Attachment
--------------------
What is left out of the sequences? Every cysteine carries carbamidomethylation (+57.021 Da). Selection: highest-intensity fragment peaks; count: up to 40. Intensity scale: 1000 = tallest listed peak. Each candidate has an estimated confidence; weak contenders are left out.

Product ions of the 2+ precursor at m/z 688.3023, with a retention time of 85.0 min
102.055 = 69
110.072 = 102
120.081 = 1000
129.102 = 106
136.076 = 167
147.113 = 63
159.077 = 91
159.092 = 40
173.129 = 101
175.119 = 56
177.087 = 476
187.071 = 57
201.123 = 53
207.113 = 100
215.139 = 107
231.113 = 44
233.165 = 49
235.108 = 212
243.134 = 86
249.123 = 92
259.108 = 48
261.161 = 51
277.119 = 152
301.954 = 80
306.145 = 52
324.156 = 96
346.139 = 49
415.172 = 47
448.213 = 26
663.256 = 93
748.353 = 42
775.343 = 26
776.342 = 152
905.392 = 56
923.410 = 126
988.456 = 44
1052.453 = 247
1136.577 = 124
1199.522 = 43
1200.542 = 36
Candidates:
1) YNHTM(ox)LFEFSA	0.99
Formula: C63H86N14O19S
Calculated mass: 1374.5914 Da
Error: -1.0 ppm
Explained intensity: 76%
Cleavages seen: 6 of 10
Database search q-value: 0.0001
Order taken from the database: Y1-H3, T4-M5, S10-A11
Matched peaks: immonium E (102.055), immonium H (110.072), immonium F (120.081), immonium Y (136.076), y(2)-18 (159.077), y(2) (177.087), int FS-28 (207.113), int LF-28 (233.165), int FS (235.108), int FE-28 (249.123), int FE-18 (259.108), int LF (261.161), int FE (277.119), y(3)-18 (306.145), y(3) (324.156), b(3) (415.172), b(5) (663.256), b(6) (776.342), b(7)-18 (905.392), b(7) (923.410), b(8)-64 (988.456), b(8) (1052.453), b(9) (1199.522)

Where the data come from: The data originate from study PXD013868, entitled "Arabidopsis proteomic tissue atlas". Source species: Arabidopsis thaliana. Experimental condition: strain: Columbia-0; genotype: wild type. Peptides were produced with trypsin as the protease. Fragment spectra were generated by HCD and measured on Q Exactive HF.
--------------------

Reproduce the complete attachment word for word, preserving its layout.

What is left out of the sequences? Every cysteine carries carbamidomethylation (+57.021 Da). Selection: highest-intensity fragment peaks; count: up to 40. Intensity scale: 1000 = tallest listed peak. Each candidate has an estimated confidence; weak contenders are left out.

Product ions of the 2+ precursor at m/z 688.3023, with a retention time of 85.0 min
102.055 = 69
110.072 = 102
120.081 = 1000
129.102 = 106
136.076 = 167
147.113 = 63
159.077 = 91
159.092 = 40
173.129 = 101
175.119 = 56
177.087 = 476
187.071 = 57
201.123 = 53
207.113 = 100
215.139 = 107
231.113 = 44
233.165 = 49
235.108 = 212
243.134 = 86
249.123 = 92
259.108 = 48
261.161 = 51
277.119 = 152
301.954 = 80
306.145 = 52
324.156 = 96
346.139 = 49
415.172 = 47
448.213 = 26
663.256 = 93
748.353 = 42
775.343 = 26
776.342 = 152
905.392 = 56
923.410 = 126
988.456 = 44
1052.453 = 247
1136.577 = 124
1199.522 = 43
1200.542 = 36
Candidates:
1) YNHTM(ox)LFEFSA	0.99
Formula: C63H86N14O19S
Calculated mass: 1374.5914 Da
Error: -1.0 ppm
Explained intensity: 76%
Cleavages seen: 6 of 10
Database search q-value: 0.0001
Order taken from the database: Y1-H3, T4-M5, S10-A11
Matched peaks: immonium E (102.055), immonium H (110.072), immonium F (120.081), immonium Y (136.076), y(2)-18 (159.077), y(2) (177.087), int FS-28 (207.113), int LF-28 (233.165), int FS (235.108), int FE-28 (249.123), int FE-18 (259.108), int LF (261.161), int FE (277.119), y(3)-18 (306.145), y(3) (324.156), b(3) (415.172), b(5) (663.256), b(6) (776.342), b(7)-18 (905.392), b(7) (923.410), b(8)-64 (988.456), b(8) (1052.453), b(9) (1199.522)

Where the data come from: The data originate from study PXD013868, entitled "Arabidopsis proteomic tissue atlas". Source species: Arabidopsis thaliana. Experimental condition: strain: Columbia-0; genotype: wild type. Peptides were produced with trypsin as the protease. Fragment spectra were generated by HCD and measured on Q Exactive HF.